Before I forget, the tank I bought in 2011 (just yesterday!) has a brass drain plug in the sidewall which my others did not.  I tried to find the plain version, but no one seems to have them anymore.  So I am doing a couple things before setting out to cut up a brand new tank!!!  First, I was worried that a bird might put their bill in the brass drain fitting and somehow get it wedged and stuck in there - head under water - and drown before they got loose.  (If you see the fitting, you'll know what I mean. - In my rush to take advantage of today's warm weather, I forgot to take pictures before I assembled my drain plug - Sorry!)  Probably an absurd thing to worry about, but Murphy's Law reigns supreme at my house so I always try to avoid tragedy by looking at things I'm building with a "worst case scenario" in mind.  But my husband solved my need for worry by suggesting I replace the stock plug provided with the tank, which is shallower than the fitting it screws into, with something that would fill the depth of the fitting completely.  The plug that came with the tank has a rubber O-ring that makes the seal, but a block-off plug for a Chevy Small Block heater hose port - either intake or water pump - worked beautifully!  At his direction, I wrapped it 12! times with Teflon Tape before screwing it in gently but firmly.  My automotive type plug is steel and took a 3/8 inch ratchet and I did not use the full length of the handle for leverage - held it right at the head so that I only got about 3 inches of handle for leverage.  If you destroy the stock fitting by over tightening it with your own plug, I am sure the store will not warranty it.  Also, before cutting up that lovely new tank, be sure to test it for leaks - again, the store isn't going to replace something that leaks after you've cut it up!  In my case, the brass fitting that houses the drain plug had a small leak where it came through the tub, it took the husband's muscle to tighten it about a 1/4 turn and it seems to be OK now.  (only a hint of a single drop getting through in a half hour - I'm gonna quit tightening while I'm ahead - over tighten and it may leak worse.)  Remember, test everything you can before cutting and again before installing because once this thing is in-ground, you are not going to want to dig it back up.  We’ll begin with the necessary parts and then move on to what I did to install the pool and, finally, a few words about hoses.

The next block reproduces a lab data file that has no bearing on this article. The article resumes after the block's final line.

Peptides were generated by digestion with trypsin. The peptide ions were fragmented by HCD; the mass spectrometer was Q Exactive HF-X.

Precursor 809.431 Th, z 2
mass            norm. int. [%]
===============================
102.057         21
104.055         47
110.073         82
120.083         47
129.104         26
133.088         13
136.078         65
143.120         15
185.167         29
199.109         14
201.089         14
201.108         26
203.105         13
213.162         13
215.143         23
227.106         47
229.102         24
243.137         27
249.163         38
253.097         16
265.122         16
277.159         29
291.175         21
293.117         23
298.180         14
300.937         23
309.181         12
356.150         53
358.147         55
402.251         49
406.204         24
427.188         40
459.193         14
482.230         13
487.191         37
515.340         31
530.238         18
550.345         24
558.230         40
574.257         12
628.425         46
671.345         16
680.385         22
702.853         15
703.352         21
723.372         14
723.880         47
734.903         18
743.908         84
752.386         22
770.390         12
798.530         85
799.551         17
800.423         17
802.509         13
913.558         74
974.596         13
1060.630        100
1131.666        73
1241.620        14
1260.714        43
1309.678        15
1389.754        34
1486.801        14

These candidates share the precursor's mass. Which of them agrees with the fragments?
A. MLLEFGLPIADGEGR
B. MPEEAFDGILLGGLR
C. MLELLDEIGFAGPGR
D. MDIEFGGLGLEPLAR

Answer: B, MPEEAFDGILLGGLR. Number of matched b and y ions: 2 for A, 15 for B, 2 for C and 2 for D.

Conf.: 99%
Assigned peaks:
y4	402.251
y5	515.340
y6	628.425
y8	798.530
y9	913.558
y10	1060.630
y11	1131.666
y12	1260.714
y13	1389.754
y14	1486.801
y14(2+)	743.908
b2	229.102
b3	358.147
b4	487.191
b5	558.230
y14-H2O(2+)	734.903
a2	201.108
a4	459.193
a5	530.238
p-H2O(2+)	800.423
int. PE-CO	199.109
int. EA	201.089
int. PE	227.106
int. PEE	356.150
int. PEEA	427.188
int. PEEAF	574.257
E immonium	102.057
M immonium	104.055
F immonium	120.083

I guess I should mention that this pool is NOT for those that can't bear to put their hands in duck yucky water at the end of the day.  The drain will get stopped up from time to time with the residue of the day's playtime.  Or with gravel tossed into the pool by a breeding season goose hopped up on hormones!  Or maybe just from an egg that was deposited in the pool instead of the nest box.  Whatever the case, you may have to reach into the unseen depths to fish out something and get things flowing again.  Also, it would be a good idea to read this over several times before you decide to try to follow in my foot steps.  This design might not be right for your situation after you think about from all angles.  But I hope it will give you some ideas that are useful.

necessaryparts1.jpg

Here is one of those mortar mixing pans beside the 110 gallon Tuff Stuff water tank. In front is the drain system that was formerly in the mortar pan when it was in-ground for the babies.

necessaryparts2.jpg

A close up of the the bath tub tail piece that makes this system work so well with a minimum of height. Remember, the lower your drain is the more fall you need to drain the pool. Or in other words, the higher you will have to set your pool relative to where your drain discharge is.

necessaryparts22.jpg

Another close up, this time with most of the parts laid out in order. We’re looking at the bottom of the mortar pan. The drain basket and one washer go on the inside of the pool, while all the rest of the parts go on the bottom.

necessaryparts3.jpg

Here’s the ball valve. The truly sweet part of this system. IF you get a good one! Try them out in the store no matter how stupid you feel doing it. They will never work better than they do the day you buy them. They don’t “break in” like a pair of shoes. You’re going to live with this part every day for years to come so take the time to test it out before you buy. Again, these aren’t cheap either - at least $12 for the 1- inch one shown here. I have used both 1- and 1- inch pipe. Some manufactures make ball valves in 1- inch that take 1- inch pipe. That would be my preferred size combination. The valve is a little cheaper, and the water will have just a bit more room to flow within the drain pipe with all that “duck yuck” in it.